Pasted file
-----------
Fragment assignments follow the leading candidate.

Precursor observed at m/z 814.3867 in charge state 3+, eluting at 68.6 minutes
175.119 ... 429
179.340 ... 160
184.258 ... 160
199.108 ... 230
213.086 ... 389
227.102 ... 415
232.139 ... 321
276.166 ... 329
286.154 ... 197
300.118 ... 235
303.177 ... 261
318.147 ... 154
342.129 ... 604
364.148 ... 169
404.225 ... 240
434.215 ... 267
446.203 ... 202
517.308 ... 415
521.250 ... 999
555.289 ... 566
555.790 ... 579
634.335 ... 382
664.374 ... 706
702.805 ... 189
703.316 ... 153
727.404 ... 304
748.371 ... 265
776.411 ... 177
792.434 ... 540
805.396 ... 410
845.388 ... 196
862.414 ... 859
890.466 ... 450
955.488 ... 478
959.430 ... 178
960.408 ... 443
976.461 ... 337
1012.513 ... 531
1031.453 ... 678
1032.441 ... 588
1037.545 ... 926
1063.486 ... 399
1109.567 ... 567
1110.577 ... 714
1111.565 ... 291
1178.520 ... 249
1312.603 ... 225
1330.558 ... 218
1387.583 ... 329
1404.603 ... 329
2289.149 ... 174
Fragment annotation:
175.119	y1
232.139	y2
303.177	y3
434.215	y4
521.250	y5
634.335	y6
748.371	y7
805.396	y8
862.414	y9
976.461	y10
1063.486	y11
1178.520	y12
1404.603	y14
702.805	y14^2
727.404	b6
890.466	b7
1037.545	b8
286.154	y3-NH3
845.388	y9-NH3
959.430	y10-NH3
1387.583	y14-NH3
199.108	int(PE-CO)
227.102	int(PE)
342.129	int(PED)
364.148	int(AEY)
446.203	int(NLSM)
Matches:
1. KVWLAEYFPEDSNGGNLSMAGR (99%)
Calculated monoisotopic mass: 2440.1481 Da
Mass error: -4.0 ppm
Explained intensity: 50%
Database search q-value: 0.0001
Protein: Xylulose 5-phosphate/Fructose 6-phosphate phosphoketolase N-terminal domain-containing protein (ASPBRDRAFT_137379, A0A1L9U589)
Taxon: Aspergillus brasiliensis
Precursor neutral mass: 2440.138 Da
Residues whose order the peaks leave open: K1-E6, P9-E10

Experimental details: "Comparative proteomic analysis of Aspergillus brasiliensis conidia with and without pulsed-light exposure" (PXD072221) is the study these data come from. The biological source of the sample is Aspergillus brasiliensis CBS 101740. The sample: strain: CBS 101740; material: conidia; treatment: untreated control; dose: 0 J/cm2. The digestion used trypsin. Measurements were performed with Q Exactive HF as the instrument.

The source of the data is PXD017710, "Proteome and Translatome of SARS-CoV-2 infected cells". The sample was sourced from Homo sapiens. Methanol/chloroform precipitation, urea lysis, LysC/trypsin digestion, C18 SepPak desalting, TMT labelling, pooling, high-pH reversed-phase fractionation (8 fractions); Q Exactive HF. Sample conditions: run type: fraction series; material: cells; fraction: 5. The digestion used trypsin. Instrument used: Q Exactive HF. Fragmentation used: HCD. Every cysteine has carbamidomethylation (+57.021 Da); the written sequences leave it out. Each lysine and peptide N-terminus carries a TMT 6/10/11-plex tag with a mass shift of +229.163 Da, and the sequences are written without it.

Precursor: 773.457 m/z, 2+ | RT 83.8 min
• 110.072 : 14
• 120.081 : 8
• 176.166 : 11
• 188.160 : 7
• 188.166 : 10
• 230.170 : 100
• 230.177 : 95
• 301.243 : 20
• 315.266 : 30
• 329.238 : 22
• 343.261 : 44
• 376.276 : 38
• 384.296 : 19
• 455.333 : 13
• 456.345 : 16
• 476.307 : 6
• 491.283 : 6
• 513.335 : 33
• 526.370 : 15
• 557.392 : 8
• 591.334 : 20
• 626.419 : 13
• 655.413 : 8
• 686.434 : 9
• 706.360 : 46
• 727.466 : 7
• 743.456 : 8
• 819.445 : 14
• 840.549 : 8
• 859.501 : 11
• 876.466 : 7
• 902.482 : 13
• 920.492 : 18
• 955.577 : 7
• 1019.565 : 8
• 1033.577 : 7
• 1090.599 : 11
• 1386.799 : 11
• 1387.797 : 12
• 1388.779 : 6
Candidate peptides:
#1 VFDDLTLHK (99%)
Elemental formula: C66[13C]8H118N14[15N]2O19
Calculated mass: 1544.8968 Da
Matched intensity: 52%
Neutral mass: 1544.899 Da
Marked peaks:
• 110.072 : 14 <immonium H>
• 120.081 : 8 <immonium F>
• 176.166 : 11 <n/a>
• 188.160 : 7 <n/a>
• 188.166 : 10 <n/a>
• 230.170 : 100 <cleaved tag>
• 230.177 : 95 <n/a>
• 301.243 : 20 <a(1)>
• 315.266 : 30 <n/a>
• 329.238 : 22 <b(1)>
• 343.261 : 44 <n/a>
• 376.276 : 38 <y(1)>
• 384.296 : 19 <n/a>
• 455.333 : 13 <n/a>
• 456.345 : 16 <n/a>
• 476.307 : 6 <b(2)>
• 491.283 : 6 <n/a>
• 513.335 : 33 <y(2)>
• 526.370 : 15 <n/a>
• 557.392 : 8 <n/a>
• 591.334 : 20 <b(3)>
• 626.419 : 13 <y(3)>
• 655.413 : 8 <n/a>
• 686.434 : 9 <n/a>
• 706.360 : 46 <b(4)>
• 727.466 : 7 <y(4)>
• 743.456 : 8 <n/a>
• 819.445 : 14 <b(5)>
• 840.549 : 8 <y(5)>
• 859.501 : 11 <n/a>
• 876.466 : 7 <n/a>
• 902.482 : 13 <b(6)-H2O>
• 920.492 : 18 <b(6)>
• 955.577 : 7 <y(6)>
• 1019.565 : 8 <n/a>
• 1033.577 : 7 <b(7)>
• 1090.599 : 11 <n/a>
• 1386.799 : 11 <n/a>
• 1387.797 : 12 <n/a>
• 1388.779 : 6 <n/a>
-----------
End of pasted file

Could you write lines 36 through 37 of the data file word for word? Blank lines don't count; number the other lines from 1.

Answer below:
955.488 ... 478
959.430 ... 178